Get Down With OCP: Evaluating DBA Job Applicants in an OCP World

Written by Robert Hamel

Not long ago, weeding through DBA applicants with a tech interview was a straightforward process. You'd ask candidates 200 or so technical questions. If they got 100 correct answers, you knew they'd been aroundrepparttar block; 150 or more and you knew you were on to superior talent. But oncerepparttar 137549 Oracle Certification Program (OCP) became popular inrepparttar 137550 late 90s,repparttar 137551 traditional tech interview lost its effectiveness. These days, candidates can answer 180 questions correctly and you still won't know whether they're talking from experience or simply regurgitating what they memorized at OCP a few weeks earlier. Although it has become increasingly difficult to determine whether you've found a seasoned, highly qualified DBA or a newly minted OCP Graduate, there are ways.

First, start by throwing outrepparttar 137552 questions. Any candidate who has been through OCP knowsrepparttar 137553 answers—all of them. That list that helped you find superstar employees inrepparttar 137554 past is unfortunately useless now. Second, if you are a manager without solid database experience, enlistrepparttar 137555 help of an experienced DBA to help you prepare that critical interview. IT Managers have varied backgrounds and here it's important to pull fromrepparttar 137556 right background, be it yours or someone else's.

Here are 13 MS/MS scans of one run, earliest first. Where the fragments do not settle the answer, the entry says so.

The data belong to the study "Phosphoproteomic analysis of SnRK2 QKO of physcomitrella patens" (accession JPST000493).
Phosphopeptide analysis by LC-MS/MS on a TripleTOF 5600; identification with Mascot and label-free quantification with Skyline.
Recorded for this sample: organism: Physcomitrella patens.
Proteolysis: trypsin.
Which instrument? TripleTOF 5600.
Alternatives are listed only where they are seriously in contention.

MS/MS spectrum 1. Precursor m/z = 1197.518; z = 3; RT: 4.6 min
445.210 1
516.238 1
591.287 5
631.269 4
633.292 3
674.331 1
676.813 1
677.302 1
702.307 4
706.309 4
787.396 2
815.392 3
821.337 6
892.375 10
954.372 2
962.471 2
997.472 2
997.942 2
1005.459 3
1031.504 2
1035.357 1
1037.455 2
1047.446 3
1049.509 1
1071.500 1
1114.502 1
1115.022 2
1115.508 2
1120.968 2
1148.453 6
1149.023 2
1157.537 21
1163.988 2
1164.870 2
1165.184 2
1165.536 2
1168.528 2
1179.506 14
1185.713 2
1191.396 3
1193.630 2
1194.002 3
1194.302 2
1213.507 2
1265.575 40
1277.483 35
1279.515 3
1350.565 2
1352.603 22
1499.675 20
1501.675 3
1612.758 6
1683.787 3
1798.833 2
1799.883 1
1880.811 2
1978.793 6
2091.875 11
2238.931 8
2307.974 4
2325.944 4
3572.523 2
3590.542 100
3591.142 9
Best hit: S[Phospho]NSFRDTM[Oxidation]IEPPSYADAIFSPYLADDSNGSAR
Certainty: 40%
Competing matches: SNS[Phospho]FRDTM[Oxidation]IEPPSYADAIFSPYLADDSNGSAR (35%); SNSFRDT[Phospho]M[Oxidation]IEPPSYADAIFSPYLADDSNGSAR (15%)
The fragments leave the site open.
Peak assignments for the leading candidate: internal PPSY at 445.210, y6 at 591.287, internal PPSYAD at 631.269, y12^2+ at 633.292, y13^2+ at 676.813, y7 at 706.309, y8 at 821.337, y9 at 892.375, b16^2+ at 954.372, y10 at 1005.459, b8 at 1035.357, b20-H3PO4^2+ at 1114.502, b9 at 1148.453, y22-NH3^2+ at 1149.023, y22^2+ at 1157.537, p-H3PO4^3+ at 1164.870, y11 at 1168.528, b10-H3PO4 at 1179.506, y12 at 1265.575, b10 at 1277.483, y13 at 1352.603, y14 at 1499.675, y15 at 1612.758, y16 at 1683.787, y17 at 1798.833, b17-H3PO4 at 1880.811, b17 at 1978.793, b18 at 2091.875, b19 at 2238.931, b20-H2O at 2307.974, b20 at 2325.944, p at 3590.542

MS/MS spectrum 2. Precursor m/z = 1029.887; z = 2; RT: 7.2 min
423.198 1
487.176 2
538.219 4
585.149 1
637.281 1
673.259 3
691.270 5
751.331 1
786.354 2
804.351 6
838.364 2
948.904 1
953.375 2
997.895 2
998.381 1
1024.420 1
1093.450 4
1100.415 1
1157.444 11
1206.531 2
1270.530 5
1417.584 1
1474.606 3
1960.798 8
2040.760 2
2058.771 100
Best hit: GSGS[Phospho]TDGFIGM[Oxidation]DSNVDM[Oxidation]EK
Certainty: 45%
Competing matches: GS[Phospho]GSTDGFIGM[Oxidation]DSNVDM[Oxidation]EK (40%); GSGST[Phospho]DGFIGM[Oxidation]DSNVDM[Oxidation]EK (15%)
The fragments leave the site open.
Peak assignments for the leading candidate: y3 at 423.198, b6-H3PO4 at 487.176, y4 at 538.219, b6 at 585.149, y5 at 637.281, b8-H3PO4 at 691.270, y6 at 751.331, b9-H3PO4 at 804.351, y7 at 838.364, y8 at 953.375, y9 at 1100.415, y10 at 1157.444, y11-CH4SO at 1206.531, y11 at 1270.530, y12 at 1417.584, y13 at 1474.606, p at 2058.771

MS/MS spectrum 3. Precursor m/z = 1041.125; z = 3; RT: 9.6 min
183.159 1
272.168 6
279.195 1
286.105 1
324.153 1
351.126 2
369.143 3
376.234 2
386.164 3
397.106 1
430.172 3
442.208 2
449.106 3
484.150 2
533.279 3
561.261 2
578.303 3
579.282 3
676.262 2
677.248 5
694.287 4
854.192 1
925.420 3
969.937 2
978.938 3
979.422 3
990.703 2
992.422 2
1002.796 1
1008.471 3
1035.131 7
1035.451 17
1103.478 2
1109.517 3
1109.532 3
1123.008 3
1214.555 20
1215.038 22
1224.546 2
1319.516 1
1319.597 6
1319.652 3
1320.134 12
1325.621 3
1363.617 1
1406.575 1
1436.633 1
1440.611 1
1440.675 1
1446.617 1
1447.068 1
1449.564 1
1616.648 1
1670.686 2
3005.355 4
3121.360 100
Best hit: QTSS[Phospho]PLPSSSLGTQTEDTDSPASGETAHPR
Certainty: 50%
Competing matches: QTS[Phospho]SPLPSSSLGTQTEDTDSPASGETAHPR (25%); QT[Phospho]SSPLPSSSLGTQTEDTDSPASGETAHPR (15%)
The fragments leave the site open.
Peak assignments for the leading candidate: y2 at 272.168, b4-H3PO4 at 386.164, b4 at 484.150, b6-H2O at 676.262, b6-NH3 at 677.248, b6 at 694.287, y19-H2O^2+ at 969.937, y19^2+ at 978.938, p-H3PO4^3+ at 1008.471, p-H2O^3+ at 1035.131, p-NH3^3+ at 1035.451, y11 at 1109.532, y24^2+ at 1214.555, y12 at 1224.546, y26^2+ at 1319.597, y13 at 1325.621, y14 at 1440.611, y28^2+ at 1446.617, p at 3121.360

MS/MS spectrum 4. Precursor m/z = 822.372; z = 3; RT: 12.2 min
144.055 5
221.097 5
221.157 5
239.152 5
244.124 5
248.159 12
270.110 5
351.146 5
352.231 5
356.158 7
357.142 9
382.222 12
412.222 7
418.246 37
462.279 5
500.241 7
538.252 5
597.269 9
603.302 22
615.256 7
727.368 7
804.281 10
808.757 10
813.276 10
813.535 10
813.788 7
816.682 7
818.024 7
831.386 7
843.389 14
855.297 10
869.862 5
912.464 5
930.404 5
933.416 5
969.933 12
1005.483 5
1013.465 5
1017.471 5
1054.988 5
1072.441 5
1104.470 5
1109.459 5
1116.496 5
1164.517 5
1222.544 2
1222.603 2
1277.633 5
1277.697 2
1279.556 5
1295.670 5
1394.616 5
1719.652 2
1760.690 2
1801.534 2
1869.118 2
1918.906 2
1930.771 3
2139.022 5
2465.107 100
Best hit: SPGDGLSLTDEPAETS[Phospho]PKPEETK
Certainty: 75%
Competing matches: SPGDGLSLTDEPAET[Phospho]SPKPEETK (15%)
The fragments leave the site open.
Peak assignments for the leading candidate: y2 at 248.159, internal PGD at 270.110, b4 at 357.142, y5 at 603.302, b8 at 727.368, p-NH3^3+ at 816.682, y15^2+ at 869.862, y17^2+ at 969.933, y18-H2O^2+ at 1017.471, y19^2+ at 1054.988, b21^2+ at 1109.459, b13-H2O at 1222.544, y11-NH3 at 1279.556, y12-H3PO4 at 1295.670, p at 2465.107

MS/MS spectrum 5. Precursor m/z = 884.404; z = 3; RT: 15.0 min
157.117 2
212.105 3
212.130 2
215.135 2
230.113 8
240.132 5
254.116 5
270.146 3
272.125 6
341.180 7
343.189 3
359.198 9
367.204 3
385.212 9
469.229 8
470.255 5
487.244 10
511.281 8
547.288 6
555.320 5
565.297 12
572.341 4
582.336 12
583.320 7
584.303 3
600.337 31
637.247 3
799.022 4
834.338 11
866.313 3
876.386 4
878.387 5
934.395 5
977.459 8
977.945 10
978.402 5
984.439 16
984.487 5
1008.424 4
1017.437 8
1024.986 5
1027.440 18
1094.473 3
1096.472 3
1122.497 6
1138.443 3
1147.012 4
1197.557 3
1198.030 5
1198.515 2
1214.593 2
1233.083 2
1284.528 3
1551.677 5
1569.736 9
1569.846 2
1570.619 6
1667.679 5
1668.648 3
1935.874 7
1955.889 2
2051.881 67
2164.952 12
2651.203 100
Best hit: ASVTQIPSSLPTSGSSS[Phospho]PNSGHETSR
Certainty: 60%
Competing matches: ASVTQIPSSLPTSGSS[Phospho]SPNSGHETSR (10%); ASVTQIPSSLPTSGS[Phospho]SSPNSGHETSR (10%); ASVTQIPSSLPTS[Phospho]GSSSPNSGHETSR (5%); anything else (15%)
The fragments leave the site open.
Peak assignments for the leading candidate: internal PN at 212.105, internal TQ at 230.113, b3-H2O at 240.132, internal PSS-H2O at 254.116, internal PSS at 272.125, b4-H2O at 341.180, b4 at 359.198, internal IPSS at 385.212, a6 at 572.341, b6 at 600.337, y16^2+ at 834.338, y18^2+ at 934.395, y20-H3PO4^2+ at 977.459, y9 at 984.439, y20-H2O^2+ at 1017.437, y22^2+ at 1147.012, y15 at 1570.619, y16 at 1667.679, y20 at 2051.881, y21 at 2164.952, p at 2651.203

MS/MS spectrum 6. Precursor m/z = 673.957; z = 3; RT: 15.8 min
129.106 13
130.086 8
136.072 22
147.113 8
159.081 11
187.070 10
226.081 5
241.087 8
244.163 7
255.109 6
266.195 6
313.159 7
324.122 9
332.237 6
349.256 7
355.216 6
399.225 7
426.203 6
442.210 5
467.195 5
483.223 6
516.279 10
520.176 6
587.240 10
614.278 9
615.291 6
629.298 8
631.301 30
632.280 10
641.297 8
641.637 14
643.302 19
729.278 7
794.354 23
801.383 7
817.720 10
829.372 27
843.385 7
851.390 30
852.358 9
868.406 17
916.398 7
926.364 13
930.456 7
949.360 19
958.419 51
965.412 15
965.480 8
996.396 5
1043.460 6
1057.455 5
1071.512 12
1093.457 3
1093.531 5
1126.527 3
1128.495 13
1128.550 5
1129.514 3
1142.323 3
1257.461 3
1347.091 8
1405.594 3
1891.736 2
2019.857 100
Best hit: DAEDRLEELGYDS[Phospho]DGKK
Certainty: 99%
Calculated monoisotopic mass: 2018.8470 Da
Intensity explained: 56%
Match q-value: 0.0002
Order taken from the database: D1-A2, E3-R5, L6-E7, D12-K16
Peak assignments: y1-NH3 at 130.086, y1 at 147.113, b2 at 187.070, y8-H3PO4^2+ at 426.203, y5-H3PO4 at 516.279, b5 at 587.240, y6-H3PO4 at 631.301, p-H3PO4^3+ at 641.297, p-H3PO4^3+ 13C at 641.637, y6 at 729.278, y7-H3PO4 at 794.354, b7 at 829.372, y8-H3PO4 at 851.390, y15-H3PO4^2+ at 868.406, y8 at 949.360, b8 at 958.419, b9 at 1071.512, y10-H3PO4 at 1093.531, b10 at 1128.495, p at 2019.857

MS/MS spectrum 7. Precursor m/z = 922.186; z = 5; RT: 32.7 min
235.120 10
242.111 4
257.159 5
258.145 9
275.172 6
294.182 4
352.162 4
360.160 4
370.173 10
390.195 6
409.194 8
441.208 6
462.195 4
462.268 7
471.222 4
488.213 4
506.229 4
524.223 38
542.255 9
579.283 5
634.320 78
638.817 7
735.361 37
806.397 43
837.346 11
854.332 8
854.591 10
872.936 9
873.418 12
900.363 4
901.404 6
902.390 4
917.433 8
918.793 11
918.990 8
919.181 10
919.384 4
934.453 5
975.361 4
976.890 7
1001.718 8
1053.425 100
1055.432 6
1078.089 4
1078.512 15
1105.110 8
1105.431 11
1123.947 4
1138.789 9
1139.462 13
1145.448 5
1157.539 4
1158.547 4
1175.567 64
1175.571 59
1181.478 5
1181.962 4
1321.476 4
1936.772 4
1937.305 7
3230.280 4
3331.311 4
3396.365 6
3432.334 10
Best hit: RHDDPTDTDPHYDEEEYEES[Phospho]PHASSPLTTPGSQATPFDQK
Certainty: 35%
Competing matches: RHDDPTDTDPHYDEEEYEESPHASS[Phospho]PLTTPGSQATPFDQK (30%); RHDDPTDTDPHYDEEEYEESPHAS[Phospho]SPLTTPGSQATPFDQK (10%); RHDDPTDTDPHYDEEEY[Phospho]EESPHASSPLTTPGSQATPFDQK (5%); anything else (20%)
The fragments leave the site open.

You also need to analyze your needs. If you're looking to hire a junior person and mentor them,repparttar 137557 OCP program ensures thatrepparttar 137558 candidate has been exposed to most areas ofrepparttar 137559 Oracle RDBMS. You can assume you'll have an employee who knowsrepparttar 137560 commands and has a general concept of how a database works. But if you select an inexperienced OCP candidate thinking you're getting a skilled veteran, you'll be in for countless unpleasant surprises. Typical horror stories sound like: A DBA restoresrepparttar 137561 backup forrepparttar 137562 first time in a real-life situation, finds outrepparttar 137563 backup strategy was flawed and losesrepparttar 137564 whole database. S/he probably also forgot to make a backup ofrepparttar 137565 database before attemptingrepparttar 137566 recovery, therefore rendering Oracle support intervention nearly impossible.

A DBA recommends technical implementation decisions based on limited experience with a single user database that has 10 tables of 100 rows each. Of course,repparttar 137567 system hangs a few hours afterrepparttar 137568 launch—as soon as 10,000 users start pounding on a 500GB database.

The most damaging aspect of newer DBAs is that they don't know when they are in over their heads, or how to plan properly. Senior IT professionals, no matter their field of expertise, have a gut feeling when it's happening. They know they have to step away, talk things over with a peer, roll everything back, and try another day. Inexperienced IT professionals are fearless and can therefore be dangerous, especially if they're expected to runrepparttar 137569 show.